There is another Whispering Pines Xin Yang Mao Jian on Steepster, prefaced by ‘High Mountain,’ which is not written on this particular pouch of tea. So despite the leaf looking different than what’s in this photo, I’m going to drop this note here.

Another old’n. The dry leaves are green-grey-blue and fuzzy silver-fawn thin, tight twists. Smells like walking from the edges of a sweetgrass meadow into the depths of a mossy forest. All the leaves sink to the bottom after filling the cup with hot water. Not much of an aroma. The liquor is buoyant, viscous and smooth with with most of the taste happening in the back of the mouth — like steamed broccoli stalks and buttered nuts. Mouth-watering, oily and mineral clean. The wet leaf smells tangy with a citrus-berry tone, sweetgrass and florals, as well as with something fleeting that reminded me of a wet rag. Wet rag isn’t a good way to end this note…

Great body. A green tea I’d love to try fresh.

Flavors: Berry, Broccoli, Buffalo Grass, Butter, Citrus, Flowers, Forest Floor, Mineral, Moss, Nuts, Smooth, Tangy

175 °F / 79 °C 2 min, 0 sec 2 g 7 OZ / 200 ML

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If you’re an aspiring or current tea grower, let’s talk! I am slowly beginning a tea farm here in Northern California. Currently growing are young plants pulled from the ground and gifted to me after a visit to Fairhope Tea Plantation in Alabama. The parent plants are sinensis variety from a defunct Lipton research project. I’ve also started seeds from Camellia Forest Nursery in North Carolina. The types include Camellia taliensis, an assamica variety, and 3 sinensis varieties including “Small leaf” “Large leaf” and “Black Sea.” I also picked up 2 older plants from a a local nursery. They were grown from seed supposedly acquired from a tea farm in Washington. To learn how to process tea into different styles, I plan on traveling to China and Taiwan if/when COVID becomes a relative non-issue. I’m taking Mandarin classes to aid in this journey.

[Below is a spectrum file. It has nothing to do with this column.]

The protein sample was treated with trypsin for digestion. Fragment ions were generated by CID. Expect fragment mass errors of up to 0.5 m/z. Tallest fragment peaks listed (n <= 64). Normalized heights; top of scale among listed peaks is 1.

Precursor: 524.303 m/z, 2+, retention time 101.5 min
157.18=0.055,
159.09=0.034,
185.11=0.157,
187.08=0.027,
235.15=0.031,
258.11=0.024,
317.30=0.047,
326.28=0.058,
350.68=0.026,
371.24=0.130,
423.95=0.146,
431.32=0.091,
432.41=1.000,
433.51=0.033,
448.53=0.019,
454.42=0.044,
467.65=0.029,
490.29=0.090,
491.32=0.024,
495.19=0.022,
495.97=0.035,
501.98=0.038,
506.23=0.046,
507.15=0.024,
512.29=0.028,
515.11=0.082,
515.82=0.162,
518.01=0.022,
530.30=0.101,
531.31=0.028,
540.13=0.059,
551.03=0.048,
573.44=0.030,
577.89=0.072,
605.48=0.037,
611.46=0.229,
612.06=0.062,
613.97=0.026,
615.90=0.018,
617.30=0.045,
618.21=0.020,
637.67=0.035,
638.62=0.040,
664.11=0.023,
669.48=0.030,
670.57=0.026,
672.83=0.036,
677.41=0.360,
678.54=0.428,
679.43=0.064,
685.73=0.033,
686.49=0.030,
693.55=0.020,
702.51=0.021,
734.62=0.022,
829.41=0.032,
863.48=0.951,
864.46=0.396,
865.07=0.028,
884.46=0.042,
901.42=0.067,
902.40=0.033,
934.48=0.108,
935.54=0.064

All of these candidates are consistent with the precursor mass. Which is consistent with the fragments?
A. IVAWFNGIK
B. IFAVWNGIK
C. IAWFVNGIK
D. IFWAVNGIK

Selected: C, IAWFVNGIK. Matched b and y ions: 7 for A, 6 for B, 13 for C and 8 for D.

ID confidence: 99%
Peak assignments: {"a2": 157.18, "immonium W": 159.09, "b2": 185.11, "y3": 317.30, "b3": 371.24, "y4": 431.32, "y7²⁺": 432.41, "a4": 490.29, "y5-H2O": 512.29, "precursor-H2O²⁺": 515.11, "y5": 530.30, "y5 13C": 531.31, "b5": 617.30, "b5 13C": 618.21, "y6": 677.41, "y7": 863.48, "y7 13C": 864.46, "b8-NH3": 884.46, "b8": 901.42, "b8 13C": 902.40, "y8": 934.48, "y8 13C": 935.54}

Tea became a hobby and my daily drink of choice some time late in the last decade. My introduction to loose leaf came, following a lone tin of some Tie Guan Yin oolong many years prior, in the form of dumpster-dived Wuyi oolong packets that somebody left upon moving out of an apartment building. From there, my palate expanded to teas from across China and the world. I used to focus more on taste and still harbor the habit, but after trying sheng pu’er, I tend to focus more on how a tea feels in my body. Does it complement my constitution? Does it change my mood or does it enhance my current mindstate? While I may not mention those effects in tea notes, it is what I value most.

Flavored teas are not a favorite but I do drink them intermittently. Drink a variety of teabags at work. Herbal teas/tisanes provide balance. Unfiltered tap water heathen (it’s good here).

In terms of who I am, you could consider me a jill of all trades. Specialty is not my strength, as can be seen in the spread of my tea notes.

One thing I will always love is riding a bicycle.


Sonoma County, California, USA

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